Kimberly Stephens is on a mission for a friend in need.
Stephens, a 38-year-old wife and mother, said she had sat around long enough after seeing Jerry Parrish, 60, struggle with medical bills for the past two years, since his diagnoses with throat cancer.
“I knew that they were having a hard time because of the bills,” explained Stephens. “They didn’t want to tell everyone about it because they are very private people, but anybody who has dealt with a family member who has cancer knows that it costs a lot, and most of the time, it is the family that has to pick up the costs. Just from general conversations that I have had with them, I knew that the trips back and forth to Duke were costing him.”
Parrish was diagnosed with throat cancer in June 2010. After three months of intensive radiation treatments and chemotherapy, it was discovered that the cancer had not gone away. By 2011, Parrish was under the knife, undergoing throat surgery in an attempt to remove the cancer.
“They got what they could, an entire mass,” explained Stephens. “But in January 2012, he went through another scan and the throat was clear, but the cancer had spread to his neck and in a lymph node.”
With not many choices, Parrish went through invasive neck surgery in April.
“That was the only chance he had,” Stephens explained. “They took out all kinds of muscle, veins and he lost the use of his left arm. He has been doing therapy ever since.”
A few years before the cancer diagnosis, Parrish suffered a major heart attack that ended his career as a contractor left him on disability.
“He has been a contractor all his life,” she said, “and for him not to have the ability to do his work, it really bothers him still. That is how he provided for his family. People that know Jerry know that he loves to be outside and tinkering with things; he still does to this day.”
However, the tinkering has been put on hold since his April surgery.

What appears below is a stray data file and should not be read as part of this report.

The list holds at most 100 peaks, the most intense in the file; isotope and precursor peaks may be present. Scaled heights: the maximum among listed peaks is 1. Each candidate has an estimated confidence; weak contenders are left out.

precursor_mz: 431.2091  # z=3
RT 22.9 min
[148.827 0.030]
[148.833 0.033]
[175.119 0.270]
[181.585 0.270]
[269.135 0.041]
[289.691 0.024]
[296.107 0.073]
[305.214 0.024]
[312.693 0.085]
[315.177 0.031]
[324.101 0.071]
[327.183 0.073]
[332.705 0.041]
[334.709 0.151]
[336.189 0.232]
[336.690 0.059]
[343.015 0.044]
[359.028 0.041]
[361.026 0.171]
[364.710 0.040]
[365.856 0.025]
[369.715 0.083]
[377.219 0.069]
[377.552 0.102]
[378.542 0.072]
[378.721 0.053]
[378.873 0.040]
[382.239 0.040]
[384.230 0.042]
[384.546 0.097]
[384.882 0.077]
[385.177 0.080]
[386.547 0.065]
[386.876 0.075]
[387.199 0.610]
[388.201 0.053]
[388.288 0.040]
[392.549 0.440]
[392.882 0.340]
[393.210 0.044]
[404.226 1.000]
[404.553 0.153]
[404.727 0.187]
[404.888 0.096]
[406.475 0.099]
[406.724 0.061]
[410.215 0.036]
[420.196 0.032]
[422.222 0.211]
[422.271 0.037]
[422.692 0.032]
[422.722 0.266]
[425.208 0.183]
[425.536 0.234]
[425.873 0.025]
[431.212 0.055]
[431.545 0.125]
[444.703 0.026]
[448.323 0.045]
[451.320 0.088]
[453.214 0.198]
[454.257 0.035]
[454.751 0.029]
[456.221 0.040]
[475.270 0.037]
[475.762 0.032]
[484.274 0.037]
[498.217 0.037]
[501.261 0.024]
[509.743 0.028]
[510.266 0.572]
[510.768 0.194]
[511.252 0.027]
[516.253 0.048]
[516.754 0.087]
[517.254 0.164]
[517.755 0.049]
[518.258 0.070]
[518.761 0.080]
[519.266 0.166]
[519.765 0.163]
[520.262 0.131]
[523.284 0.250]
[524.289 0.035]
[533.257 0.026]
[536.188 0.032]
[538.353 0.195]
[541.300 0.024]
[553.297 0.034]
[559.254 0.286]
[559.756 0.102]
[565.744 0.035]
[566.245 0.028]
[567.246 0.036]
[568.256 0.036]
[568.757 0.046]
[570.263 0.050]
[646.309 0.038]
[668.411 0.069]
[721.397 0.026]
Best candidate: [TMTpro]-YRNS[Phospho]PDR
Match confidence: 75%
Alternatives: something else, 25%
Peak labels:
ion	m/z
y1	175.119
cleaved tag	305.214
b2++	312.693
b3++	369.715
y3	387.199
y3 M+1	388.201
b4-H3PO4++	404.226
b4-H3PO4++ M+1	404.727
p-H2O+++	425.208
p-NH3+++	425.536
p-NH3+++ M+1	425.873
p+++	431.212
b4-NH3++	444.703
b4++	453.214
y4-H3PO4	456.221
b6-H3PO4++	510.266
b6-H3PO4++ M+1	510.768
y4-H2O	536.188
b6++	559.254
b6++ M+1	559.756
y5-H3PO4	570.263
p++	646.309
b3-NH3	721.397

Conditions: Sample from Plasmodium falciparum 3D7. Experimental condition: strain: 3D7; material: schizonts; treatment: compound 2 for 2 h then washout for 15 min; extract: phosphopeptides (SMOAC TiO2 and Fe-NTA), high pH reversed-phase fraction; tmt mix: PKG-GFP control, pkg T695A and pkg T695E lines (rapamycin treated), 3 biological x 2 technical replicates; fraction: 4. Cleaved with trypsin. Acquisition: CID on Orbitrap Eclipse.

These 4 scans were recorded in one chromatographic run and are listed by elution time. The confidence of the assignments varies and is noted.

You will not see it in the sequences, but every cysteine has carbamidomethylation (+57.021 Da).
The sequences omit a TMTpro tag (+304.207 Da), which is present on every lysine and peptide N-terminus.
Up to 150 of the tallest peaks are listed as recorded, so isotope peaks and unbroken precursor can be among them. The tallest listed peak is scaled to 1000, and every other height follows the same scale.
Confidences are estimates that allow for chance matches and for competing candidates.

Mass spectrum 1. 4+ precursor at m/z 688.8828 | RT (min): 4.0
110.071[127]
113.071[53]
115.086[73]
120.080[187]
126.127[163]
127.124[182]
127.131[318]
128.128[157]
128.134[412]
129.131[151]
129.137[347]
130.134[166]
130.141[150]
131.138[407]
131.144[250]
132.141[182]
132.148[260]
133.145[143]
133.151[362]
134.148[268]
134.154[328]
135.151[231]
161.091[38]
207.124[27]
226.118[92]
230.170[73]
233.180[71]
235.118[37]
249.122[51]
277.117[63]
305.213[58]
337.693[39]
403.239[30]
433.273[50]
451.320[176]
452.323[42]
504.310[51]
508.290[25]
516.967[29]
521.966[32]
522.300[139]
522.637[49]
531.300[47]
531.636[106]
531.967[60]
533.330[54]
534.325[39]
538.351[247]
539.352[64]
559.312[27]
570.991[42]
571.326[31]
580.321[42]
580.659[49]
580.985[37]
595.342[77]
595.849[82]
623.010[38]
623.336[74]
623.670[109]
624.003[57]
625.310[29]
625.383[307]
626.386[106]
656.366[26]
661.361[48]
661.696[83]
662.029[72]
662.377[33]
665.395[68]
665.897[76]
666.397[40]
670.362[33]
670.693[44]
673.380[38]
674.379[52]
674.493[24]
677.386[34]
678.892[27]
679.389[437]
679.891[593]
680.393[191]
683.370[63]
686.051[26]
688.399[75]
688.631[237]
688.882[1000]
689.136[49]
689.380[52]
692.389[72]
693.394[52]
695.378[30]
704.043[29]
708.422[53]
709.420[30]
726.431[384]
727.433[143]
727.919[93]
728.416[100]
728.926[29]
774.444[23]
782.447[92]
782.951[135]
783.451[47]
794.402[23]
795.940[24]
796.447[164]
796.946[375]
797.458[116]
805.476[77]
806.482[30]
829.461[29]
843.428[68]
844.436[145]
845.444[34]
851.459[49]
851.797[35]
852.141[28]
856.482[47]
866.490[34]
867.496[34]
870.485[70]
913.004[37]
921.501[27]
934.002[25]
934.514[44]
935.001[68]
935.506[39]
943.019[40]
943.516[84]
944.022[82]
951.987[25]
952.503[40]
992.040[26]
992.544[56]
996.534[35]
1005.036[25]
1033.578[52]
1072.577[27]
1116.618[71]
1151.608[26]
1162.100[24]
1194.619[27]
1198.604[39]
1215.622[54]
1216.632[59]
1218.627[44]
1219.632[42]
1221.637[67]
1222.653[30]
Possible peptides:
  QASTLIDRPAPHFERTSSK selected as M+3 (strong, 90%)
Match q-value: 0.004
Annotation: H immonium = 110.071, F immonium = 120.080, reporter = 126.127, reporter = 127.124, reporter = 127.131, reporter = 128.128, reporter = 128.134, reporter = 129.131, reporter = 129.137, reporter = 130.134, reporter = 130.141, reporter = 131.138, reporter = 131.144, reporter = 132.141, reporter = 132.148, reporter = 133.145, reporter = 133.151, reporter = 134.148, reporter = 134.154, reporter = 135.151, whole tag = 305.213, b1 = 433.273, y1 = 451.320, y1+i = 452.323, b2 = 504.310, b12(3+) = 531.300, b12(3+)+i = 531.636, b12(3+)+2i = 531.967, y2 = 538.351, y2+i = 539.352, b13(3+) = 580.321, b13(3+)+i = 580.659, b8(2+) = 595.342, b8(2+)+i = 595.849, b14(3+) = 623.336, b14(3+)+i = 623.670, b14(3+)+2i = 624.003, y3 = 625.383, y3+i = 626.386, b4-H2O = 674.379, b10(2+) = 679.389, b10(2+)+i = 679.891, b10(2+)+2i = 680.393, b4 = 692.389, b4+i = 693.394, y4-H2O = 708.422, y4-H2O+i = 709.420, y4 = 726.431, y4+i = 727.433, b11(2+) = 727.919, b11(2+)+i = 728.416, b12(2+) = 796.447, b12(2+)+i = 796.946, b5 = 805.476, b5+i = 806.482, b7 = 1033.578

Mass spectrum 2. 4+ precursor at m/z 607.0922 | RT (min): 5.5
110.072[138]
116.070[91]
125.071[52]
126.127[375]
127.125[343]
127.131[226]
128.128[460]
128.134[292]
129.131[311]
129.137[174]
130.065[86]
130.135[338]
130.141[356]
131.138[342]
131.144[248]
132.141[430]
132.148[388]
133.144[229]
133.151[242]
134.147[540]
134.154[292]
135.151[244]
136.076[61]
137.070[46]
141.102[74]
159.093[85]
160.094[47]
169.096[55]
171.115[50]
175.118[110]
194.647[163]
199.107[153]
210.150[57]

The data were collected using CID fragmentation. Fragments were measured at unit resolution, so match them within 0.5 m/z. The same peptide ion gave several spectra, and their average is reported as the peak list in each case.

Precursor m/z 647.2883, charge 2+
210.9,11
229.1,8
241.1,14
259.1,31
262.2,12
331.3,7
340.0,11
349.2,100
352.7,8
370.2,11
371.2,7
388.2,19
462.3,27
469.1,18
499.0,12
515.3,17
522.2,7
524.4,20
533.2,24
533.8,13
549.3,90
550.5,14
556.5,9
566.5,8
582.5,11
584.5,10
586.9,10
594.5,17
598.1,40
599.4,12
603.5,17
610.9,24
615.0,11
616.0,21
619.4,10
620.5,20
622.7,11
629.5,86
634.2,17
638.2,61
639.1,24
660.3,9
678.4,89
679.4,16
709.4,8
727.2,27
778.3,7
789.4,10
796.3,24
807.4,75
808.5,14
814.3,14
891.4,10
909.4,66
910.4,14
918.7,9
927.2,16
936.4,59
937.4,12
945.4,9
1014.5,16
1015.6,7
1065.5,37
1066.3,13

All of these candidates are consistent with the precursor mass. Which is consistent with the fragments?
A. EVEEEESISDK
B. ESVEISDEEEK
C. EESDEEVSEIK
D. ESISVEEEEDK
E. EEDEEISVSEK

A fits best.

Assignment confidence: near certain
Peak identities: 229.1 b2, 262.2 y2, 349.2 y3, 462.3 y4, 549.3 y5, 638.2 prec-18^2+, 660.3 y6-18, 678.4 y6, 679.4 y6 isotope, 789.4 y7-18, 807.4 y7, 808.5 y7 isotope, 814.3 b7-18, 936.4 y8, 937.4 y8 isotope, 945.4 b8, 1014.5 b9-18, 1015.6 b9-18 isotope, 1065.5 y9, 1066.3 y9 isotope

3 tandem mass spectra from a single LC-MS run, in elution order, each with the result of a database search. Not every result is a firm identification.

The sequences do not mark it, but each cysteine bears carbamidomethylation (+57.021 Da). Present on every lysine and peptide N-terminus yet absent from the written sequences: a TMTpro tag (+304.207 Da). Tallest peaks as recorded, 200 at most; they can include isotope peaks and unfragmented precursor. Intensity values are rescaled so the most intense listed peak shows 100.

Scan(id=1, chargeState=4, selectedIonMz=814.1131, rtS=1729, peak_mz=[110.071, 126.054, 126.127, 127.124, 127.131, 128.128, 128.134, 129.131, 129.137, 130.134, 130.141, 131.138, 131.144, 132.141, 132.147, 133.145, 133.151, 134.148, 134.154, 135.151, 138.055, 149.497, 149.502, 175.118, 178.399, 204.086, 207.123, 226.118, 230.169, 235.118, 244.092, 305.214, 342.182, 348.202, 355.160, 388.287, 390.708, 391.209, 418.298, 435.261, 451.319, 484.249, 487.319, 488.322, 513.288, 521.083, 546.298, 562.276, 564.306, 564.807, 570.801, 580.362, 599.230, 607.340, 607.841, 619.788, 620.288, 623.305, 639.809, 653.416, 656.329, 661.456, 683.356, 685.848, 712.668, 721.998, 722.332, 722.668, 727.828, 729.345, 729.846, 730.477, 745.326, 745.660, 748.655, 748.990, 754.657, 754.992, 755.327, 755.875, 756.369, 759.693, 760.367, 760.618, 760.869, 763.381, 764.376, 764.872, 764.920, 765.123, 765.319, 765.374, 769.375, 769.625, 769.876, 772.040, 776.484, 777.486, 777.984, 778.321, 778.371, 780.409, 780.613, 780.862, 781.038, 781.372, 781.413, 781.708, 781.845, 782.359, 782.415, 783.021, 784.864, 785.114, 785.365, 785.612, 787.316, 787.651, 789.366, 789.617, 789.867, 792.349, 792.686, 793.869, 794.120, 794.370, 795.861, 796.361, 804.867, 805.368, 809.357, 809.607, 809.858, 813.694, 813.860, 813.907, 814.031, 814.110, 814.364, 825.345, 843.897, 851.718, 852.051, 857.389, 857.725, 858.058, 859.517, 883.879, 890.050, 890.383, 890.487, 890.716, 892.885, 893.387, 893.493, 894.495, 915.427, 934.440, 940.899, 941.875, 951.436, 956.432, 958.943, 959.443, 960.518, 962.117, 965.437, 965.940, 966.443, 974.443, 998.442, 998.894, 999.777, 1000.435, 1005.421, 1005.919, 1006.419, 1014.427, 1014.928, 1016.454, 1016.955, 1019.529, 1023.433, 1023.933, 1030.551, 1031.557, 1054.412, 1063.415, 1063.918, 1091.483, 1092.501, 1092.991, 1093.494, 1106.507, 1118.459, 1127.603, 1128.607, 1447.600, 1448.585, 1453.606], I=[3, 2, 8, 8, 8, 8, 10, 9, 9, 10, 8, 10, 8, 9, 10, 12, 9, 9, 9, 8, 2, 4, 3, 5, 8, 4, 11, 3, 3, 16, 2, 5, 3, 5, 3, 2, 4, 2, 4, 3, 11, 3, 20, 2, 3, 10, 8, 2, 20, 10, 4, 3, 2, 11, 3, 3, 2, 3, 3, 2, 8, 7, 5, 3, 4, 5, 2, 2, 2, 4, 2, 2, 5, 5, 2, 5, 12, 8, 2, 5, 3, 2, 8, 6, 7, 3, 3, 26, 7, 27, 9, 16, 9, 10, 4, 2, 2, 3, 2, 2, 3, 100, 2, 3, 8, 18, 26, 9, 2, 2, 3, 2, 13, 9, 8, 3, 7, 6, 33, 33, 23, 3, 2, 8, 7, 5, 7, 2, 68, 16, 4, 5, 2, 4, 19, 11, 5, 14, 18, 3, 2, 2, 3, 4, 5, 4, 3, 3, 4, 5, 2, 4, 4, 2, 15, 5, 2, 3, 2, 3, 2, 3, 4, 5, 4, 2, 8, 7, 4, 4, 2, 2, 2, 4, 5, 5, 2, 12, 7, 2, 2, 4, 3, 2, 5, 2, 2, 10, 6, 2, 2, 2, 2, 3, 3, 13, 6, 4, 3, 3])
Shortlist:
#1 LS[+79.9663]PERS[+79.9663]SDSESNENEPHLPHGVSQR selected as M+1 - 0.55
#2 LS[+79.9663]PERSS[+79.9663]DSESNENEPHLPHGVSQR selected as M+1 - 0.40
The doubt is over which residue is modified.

“He still gets out there, but he is still trying to recover and get back all his movement.”
Enter Stephens, who has been going to church with Parrish for over 20 years at the Roseboro Church of God.
“I got the idea to do hold a fundraiser for him back the end of June,” she said. “It was time for someone to step in and do something.”
Although she knew Parrish, she was a little closer to his two older daughters, both around her age.
“I have seen the struggle first hand over the years,” she explained. “I guess because of my age verses his age, I guess I just kept on waiting for someone, who was maybe older to step up and help him, but it just came to the point where no one did. So I just said to myself that I was going to show everyone that one person could make a change.”
That fundraiser, which will include a motorcycle ride, a plate sale, a car show and a gospel sing, will be held Sept. 8 at Roseboro Park.
Stephens said she is Parrish’s Sunday School teacher and was teaching one Sunday when she had an epiphany.
“Every week I was getting up there and preaching about how God expects us to stand up and do the right thing,” she said. “And I would tell them, we change our world one person at a time; and I kept on teaching that week after week until one day I just realized that it was something that I also needed to do.”
It was a feeling she couldn’t shake.
“I just kept hearing God saying, this is what you should be doing,” she explained. “So, I just took it on and went with it. It is something that I never dreamed I would be doing, but I feel like it is something I have to do.”
Approaching the subject of a fundraiser for a proud man with three grandchildren was something that Stephens handled very carefully.
“I just told him what I wanted to do and I didn’t want him to be upset or embarrassed or anything,” she stressed. “I told him that I want him to know we are going to do this and get him some help. He really didn’t want anyone to know his issues, or have someone feel sorry for him. He just wants his family to be taken care of if something were to happen to him, you know, so they wouldn’t have to worry about all of the financial burdens. He knows that he will never get every medical bill taken care of, but by some grace of God, there could be some relief for them, if something were to happen.”
With Parrish on board, Stephens got to work, calling anyone and everyone who would listen. With solid support from friends Shawn and Sandy Thompson and David and Michelle Phillips, and a boat load of support from local businesses, the Sunday school teacher got right on track, especially with Parrish.
“It has brought us closer,” she said with a smile. “He calls me his third daughter now. Even though you go to church with someone so long, like I have with him, I never really got to know him like I do know, which is a blessing. I really started talking to him and hearing all of his stories of his life and it has been amazing.”
If you are interested in volunteering, participating or donating items to the fundraiser call 910-214-6478 or 214-6352 or come out to the event on Sept. 8. The event will start at 8 and run through 2 p.m.
To reach Doug Clark call 910-592-8137 ext. 123 or email to email@example.com.